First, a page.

WASHINGTON, June 15 (BERNAMA-NNN-TELESUR) -- The Pan American Health Organization (PAHO) and Caribbean Development Bank (CDB) have signed an accord to improve the capacity for mental health and psychosocial support in the Caribbean as part of their overall response to disaster management.
"Despite the high vulnerability of the Region to these types of events, too often we have approached recovery and rehabilitation efforts by focusing on infrastructure and physical mitigation plans only,” said the vice-president of operations at CDB, Monica La Bennett.
"While 'building back better' is indeed necessary and critical, there is also a need to prepare populations to better cope with natural hazards by focusing on mental and psychosocial well-being. Strengthening social and individual resilience is, and always should be, a key component of any response to disasters.”
The project is meant to strengthen the capabilities for mental health and psychosocial support operating in the health sector by training health professionals within and outside the sector in each country.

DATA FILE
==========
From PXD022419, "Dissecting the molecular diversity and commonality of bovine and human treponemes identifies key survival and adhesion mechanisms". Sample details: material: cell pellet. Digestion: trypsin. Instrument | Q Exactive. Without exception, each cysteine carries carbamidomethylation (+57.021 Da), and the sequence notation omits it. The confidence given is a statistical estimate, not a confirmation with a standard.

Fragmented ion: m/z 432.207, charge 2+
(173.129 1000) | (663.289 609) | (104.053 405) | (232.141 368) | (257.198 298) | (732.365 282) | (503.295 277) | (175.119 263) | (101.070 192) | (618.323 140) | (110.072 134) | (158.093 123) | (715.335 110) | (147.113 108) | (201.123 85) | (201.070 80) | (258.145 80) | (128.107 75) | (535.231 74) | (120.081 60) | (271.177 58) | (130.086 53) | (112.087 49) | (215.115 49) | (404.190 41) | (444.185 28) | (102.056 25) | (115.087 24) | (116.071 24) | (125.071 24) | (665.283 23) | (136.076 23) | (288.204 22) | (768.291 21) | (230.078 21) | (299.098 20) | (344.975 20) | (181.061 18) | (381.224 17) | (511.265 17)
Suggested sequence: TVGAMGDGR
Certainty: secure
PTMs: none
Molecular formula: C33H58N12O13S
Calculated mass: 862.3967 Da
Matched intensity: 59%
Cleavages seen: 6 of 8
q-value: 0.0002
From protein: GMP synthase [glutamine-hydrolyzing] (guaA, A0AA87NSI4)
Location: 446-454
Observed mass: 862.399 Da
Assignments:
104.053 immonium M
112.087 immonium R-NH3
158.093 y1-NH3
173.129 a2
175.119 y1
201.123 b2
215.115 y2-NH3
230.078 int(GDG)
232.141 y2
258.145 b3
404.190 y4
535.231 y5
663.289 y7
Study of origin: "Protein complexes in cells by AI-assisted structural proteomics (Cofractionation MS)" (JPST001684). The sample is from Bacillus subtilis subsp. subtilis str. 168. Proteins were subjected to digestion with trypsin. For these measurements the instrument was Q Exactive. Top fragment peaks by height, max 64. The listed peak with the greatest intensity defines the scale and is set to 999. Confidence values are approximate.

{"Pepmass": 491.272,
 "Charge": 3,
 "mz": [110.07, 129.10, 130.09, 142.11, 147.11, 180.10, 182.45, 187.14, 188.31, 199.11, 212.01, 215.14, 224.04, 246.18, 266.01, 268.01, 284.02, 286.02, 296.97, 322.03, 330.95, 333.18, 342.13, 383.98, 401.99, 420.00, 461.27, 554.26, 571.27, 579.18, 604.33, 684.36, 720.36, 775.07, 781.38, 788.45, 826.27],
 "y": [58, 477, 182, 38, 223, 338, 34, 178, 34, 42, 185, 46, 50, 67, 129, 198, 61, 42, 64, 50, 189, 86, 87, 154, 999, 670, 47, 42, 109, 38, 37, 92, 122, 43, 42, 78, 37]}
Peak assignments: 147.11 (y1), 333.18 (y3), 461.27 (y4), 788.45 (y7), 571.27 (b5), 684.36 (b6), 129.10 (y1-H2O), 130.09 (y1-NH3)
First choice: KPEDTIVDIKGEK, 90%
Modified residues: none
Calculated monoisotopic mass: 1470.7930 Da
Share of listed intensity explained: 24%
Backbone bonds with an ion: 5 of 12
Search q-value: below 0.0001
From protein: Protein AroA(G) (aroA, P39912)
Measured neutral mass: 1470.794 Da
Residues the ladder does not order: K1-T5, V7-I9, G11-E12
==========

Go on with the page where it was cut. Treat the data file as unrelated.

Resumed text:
It will also create a database of mental health professionals operating in the region to be mobilized to the affected country after natural disasters.
Jessie Schutt-Aine, PAHO's Subregional Program Coordinator for the Caribbean, emphasized that "as we begin the 2018 hurricane season, we are pleased to launch this project and partnership with CDB."
“It is imperative that we support our Member States’ preparedness and response efforts. Mental health and psychosocial support need to be a key part of this process.”
Meteorologists have warned that this year's hurricane season, which officially runs from June 3 to September 30, will be as bad, or worse, than last year's. Researchers at Colorado State University are predicting seven hurricanes, as well as 14 named storms, will form this year.
They also predict that of the hurricanes; three will fall in the range of category three or five, with a 52 percent chance of a hurricane panning over the Caribbean region. The probability is ten percent higher than last year's estimate.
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